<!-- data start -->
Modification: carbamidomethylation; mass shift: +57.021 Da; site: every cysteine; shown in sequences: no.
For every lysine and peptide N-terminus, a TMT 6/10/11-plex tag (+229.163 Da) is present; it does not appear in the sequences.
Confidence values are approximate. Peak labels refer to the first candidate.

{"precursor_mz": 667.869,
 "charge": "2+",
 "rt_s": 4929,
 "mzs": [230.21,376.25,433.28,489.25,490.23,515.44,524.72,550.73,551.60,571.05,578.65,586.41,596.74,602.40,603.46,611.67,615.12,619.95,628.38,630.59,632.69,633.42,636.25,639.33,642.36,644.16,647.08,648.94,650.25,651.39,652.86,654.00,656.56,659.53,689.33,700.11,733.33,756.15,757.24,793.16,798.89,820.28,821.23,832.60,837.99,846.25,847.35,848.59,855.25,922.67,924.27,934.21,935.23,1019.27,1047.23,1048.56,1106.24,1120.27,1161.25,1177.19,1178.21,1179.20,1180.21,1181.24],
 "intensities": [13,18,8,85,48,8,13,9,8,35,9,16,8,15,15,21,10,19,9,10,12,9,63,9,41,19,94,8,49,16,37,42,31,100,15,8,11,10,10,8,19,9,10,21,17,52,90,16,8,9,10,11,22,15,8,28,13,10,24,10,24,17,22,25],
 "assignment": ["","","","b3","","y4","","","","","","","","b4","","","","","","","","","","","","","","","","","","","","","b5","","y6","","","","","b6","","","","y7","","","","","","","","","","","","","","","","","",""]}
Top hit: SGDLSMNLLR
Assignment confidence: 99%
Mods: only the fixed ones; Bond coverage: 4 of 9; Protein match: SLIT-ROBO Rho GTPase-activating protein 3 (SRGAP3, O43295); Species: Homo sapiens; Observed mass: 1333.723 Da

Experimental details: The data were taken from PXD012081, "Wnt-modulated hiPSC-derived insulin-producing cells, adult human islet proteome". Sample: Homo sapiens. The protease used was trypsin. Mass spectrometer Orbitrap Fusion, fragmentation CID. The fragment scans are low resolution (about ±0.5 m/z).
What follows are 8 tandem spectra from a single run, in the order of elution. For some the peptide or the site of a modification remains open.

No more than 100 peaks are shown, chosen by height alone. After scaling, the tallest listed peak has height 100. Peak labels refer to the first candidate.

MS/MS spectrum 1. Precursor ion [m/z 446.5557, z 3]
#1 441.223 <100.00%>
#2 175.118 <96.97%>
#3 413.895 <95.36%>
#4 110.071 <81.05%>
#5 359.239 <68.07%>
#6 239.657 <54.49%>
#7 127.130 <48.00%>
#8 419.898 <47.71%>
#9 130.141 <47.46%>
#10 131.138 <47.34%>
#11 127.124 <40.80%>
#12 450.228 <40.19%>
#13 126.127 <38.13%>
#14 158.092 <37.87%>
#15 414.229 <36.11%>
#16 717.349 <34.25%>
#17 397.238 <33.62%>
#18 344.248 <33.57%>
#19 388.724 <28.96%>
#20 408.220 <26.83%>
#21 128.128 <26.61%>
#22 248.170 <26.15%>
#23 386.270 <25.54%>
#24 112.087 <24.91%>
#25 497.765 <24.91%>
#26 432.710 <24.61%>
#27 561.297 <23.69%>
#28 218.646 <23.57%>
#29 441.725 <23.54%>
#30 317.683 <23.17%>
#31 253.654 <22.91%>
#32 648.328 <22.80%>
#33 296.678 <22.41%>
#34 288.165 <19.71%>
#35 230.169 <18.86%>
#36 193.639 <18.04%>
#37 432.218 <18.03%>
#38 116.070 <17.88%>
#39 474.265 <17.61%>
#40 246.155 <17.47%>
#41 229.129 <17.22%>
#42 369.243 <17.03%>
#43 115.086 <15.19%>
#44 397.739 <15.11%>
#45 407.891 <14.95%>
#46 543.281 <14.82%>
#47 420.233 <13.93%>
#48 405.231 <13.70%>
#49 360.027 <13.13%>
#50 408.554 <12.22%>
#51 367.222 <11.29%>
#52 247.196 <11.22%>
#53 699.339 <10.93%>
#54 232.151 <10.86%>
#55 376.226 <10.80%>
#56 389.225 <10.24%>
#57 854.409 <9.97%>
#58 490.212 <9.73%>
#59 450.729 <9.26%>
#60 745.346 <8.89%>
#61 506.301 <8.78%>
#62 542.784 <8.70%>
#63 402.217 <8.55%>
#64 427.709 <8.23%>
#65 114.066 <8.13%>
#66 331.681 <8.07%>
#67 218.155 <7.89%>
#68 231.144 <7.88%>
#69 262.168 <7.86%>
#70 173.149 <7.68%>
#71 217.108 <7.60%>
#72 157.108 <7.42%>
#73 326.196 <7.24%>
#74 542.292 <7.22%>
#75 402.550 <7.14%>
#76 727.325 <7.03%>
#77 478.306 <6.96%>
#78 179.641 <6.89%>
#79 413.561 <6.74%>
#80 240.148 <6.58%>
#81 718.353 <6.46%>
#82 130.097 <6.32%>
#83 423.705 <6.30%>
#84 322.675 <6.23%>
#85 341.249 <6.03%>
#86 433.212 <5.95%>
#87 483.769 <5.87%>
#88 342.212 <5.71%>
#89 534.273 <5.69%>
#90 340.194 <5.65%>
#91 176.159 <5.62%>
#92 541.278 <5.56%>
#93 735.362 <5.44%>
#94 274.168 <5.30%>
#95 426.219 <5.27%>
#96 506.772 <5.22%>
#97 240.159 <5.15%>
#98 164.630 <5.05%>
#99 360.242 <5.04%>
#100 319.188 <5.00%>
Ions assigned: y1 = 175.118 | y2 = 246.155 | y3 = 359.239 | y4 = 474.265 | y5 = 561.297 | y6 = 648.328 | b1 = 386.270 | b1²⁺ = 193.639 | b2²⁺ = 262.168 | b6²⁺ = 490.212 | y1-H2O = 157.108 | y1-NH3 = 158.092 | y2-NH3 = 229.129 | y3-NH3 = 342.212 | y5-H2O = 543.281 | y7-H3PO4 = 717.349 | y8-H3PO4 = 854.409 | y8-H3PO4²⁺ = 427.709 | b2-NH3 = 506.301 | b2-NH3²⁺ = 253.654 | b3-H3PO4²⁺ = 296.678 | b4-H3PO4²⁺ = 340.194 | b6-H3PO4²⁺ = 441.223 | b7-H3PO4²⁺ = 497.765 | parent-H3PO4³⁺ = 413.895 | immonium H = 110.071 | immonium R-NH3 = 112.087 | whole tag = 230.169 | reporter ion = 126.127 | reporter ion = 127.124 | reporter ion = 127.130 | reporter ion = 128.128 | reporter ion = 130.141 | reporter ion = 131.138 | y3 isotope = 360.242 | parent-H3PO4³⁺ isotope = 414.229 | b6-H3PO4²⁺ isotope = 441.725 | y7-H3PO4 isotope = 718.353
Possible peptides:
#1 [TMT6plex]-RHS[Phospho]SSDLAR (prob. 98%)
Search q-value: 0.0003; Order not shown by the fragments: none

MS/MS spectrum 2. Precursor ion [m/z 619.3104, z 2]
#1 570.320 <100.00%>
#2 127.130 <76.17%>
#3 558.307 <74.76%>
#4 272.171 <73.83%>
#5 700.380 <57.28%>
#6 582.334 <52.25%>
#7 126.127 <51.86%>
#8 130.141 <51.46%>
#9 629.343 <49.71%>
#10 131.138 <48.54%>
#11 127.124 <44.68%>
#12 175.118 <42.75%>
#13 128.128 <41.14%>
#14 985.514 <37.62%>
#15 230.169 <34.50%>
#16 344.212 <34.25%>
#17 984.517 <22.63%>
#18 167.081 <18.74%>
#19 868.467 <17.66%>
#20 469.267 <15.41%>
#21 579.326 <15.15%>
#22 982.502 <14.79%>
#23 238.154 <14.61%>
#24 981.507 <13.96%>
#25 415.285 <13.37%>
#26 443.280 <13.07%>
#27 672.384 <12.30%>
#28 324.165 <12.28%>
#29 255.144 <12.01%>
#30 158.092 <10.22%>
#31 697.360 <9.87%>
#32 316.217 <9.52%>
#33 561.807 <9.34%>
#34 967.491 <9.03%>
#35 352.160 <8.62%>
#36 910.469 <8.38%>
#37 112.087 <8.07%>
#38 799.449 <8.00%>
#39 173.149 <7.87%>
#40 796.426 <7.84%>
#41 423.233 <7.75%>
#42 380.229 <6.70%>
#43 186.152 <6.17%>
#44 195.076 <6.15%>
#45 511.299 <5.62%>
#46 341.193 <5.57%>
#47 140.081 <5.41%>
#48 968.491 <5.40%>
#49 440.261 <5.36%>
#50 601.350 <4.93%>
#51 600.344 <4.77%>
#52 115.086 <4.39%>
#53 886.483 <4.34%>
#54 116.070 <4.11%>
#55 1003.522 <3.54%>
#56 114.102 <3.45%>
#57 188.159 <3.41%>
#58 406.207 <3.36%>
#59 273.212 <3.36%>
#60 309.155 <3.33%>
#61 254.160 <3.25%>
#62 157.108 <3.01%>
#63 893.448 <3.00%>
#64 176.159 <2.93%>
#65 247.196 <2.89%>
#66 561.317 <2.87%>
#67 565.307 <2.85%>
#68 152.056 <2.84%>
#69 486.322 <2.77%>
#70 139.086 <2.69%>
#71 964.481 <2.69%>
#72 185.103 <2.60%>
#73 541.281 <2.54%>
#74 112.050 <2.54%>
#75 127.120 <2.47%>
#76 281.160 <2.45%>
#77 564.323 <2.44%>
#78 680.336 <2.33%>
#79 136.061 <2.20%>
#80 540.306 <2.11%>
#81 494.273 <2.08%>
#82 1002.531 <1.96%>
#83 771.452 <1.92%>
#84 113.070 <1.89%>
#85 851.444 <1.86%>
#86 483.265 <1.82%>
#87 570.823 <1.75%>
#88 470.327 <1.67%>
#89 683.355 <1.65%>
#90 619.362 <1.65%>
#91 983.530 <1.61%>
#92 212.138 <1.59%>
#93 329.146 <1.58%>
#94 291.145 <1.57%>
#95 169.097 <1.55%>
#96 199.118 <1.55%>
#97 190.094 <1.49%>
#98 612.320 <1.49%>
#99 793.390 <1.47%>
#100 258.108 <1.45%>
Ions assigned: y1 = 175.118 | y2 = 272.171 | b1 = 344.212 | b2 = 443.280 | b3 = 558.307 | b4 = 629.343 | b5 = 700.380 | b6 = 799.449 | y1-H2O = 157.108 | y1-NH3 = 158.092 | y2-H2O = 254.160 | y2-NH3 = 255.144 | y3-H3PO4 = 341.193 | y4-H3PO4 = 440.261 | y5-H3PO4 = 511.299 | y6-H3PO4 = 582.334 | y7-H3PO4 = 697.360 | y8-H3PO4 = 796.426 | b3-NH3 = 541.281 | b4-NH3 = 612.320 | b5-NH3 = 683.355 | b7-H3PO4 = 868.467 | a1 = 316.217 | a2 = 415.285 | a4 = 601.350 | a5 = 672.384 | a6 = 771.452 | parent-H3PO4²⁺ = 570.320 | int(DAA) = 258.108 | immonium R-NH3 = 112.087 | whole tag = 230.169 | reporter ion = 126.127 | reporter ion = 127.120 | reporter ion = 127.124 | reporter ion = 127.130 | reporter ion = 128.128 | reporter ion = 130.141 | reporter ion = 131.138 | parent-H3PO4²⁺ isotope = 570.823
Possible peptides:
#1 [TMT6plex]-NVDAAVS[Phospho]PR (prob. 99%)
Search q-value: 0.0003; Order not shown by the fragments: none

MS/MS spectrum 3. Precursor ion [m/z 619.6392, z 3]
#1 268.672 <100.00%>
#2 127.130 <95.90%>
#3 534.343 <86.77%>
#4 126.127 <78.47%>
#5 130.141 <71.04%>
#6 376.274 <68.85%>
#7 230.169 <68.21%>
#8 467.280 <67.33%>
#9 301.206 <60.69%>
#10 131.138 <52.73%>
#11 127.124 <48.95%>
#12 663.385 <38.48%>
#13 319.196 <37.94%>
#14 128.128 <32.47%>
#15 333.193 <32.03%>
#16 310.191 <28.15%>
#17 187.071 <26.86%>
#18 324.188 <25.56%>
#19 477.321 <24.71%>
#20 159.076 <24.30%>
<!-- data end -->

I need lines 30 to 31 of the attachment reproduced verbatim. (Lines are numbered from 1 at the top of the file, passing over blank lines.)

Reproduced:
#14 158.092 <37.87%>
#15 414.229 <36.11%>